Atmos. Chem. Phys. Discuss., 6, 1023-1071, 2006
www.atmos-chem-phys-discuss.net/6/1023/2006/
doi:10.5194/acpd-6-1023-2006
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This discussion paper has been under review for the journal Atmospheric Chemistry and Physics (ACP). Please refer to the corresponding final paper in ACP.
Impact of ship emissions on the microphysical, optical and radiative properties of marine stratus: a case study
M. Schreier1, A. A. Kokhanovsky1, V. Eyring2, L. Bugliaro2, H. Mannstein2, B. Mayer2, H. Bovensmann1, and J. P. Burrows1
1Institute for Environmental Physics (IUP), University of Bremen, Germany
2Institut für Physik der Atmosphäre, DLR-Oberpfaffenhofen, Wessling, Germany

Abstract. Modifications of existing clouds by the exhaust of ships are well-known but poorly studied atmospheric effects which could contribute to climate change. The perturbation of a cloud layer by ship-generated aerosol changes the cloud reflectivity and is identified by long curves in satellite images, known as ship tracks. As ship tracks indicate a pollution of a very clean marine environment and also affect the radiation budget below and above the cloud, it is important to investigate their radiative and climatic effects. Satellite-data from MODIS on Terra are used to examine a scene from 10 February 2003 where ship tracks were detected close to the North American West-Coast. The cloud optical and microphysical properties are derived using a semi-analytical retrieval technique combined with a look-up-table approach. Ship-track-pixels are distinguished from the unperturbed cloud pixels and the optical properties of the former are compared to those of the latter. Within the ship tracks a significant change in the droplet number concentration, the effective radius and the optical thickness are found compared to the unaffected cloud. Significant increase of liquid water could not be confirmed. The resulting cloud properties are used to calculate the radiation budget below and above the cloud. Assuming a mean solar zenith angle, the mean surface radiation below the ship track is decreased by 43.25 Wm−2 and the mean reflectance at TOA is increased by 40.73 Wm−2. For the selected scene the ship emission decreases the solar radiation at the surface by 2.10 Wm−2 and increases the backscattered solar radiation at top of the atmosphere (TOA) by 2.00 Wm−2. Increased backscattered radiation is partly compensated by a decrease of the thermal radiation of 0.43 Wm−2. The resulting net-effect at TOA is an increase of 1.57 Wm−2 corresponding to a negative radiative forcing and a cooling.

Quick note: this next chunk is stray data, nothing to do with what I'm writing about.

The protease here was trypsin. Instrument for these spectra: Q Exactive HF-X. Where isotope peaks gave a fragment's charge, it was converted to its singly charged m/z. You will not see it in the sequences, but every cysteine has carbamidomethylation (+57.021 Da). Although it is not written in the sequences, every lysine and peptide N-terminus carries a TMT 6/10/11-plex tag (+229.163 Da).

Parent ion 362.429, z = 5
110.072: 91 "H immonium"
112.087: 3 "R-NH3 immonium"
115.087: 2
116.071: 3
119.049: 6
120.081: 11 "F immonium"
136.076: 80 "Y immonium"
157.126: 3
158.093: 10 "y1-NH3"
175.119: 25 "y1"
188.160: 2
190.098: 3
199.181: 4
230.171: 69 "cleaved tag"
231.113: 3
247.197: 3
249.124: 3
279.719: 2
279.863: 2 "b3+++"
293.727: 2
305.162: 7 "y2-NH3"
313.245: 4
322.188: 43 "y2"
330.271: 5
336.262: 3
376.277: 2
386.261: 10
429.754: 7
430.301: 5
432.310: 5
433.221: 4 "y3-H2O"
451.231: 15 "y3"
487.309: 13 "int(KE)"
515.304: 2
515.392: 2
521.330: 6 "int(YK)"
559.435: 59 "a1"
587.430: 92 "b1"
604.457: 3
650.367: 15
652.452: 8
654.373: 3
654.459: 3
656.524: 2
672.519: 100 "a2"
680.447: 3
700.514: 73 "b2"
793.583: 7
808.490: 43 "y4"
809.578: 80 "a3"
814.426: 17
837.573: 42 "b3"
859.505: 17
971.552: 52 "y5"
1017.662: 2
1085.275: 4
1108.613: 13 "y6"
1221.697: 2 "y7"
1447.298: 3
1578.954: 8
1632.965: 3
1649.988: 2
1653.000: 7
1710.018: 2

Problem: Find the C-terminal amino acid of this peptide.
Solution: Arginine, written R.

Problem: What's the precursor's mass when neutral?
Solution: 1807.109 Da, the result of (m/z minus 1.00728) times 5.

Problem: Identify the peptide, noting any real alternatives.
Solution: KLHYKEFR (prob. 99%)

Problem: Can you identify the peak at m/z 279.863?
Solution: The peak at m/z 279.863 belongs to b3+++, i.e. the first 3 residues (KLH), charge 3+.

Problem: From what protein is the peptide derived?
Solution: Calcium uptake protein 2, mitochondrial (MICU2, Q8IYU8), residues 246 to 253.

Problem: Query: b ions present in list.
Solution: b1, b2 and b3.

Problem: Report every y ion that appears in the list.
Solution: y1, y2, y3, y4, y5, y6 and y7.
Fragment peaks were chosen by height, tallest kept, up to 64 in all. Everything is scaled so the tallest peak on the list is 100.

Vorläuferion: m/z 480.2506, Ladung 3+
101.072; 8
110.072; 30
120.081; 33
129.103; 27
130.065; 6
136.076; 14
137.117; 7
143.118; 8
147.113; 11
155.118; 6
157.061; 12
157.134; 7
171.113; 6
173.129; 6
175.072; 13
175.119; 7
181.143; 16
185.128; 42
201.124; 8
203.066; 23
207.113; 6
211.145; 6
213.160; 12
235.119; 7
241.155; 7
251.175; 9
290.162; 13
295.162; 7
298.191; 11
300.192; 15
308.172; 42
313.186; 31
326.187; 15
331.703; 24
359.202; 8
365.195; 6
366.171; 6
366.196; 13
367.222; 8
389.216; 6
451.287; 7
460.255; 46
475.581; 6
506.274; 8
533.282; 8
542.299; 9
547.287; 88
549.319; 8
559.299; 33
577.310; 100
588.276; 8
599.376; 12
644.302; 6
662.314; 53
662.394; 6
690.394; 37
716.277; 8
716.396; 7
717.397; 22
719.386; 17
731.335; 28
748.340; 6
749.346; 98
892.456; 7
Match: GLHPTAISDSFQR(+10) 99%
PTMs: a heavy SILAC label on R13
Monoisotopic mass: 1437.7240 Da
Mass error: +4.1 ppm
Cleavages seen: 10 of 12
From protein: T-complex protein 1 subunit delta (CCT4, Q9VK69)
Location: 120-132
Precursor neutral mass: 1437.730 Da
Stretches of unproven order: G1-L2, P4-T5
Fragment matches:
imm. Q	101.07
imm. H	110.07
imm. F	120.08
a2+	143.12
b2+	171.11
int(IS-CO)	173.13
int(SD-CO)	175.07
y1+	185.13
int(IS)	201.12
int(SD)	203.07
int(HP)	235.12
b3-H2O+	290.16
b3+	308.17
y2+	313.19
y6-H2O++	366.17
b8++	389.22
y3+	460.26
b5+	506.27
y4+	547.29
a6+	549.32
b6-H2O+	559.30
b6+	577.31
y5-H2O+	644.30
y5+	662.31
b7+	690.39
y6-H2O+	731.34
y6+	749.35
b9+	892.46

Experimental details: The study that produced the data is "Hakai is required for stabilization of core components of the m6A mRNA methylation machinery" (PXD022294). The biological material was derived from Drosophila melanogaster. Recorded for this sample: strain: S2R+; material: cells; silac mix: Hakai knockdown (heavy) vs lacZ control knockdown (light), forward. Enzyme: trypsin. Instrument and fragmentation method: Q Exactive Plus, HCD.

Citation: Schreier, M., Kokhanovsky, A. A., Eyring, V., Bugliaro, L., Mannstein, H., Mayer, B., Bovensmann, H., and Burrows, J. P.: Impact of ship emissions on the microphysical, optical and radiative properties of marine stratus: a case study, Atmos. Chem. Phys. Discuss., 6, 1023-1071, doi:10.5194/acpd-6-1023-2006, 2006.
 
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